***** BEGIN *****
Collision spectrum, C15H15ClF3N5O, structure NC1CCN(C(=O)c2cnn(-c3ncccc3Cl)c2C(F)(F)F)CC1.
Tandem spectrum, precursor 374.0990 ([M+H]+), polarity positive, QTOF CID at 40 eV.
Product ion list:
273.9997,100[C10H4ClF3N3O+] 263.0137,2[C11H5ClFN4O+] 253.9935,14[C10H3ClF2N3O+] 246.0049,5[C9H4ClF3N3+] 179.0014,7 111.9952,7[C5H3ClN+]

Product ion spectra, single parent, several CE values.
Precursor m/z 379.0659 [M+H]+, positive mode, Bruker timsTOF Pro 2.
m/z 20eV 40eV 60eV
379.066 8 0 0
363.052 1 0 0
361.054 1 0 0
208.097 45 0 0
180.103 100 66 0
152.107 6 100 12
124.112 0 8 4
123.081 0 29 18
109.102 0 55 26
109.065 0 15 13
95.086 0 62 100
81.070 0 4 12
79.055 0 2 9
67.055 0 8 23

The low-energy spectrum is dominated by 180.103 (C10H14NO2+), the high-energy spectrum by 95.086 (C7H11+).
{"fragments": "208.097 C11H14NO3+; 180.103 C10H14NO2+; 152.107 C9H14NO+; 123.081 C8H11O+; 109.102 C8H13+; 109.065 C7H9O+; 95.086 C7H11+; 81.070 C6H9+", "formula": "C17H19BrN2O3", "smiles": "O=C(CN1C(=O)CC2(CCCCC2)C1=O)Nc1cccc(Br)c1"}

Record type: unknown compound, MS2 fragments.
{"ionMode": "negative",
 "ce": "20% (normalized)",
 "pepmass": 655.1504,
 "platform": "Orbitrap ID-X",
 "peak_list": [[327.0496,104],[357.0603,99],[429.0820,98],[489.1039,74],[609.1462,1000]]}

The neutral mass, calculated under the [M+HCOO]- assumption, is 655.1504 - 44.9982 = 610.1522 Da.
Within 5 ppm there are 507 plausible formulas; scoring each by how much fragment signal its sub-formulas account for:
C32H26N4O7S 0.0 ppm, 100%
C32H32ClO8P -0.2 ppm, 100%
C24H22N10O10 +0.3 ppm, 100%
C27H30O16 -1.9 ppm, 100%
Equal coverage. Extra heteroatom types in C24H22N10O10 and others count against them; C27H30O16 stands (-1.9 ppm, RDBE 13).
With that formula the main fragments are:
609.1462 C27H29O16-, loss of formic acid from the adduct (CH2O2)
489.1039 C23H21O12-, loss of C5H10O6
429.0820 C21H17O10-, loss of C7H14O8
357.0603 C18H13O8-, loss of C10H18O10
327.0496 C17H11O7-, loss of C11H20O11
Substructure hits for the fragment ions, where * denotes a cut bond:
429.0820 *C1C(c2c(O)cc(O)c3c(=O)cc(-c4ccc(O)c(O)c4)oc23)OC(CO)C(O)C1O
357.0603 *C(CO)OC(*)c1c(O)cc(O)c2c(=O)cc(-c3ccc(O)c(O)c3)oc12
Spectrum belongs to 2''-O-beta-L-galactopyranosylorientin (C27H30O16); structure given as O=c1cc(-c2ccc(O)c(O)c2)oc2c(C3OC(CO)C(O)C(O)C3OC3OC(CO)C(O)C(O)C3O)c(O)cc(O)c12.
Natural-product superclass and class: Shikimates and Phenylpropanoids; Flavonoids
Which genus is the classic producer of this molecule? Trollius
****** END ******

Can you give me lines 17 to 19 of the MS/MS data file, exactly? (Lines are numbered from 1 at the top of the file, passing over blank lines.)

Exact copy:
109.065 0 15 13
95.086 0 62 100
81.070 0 4 12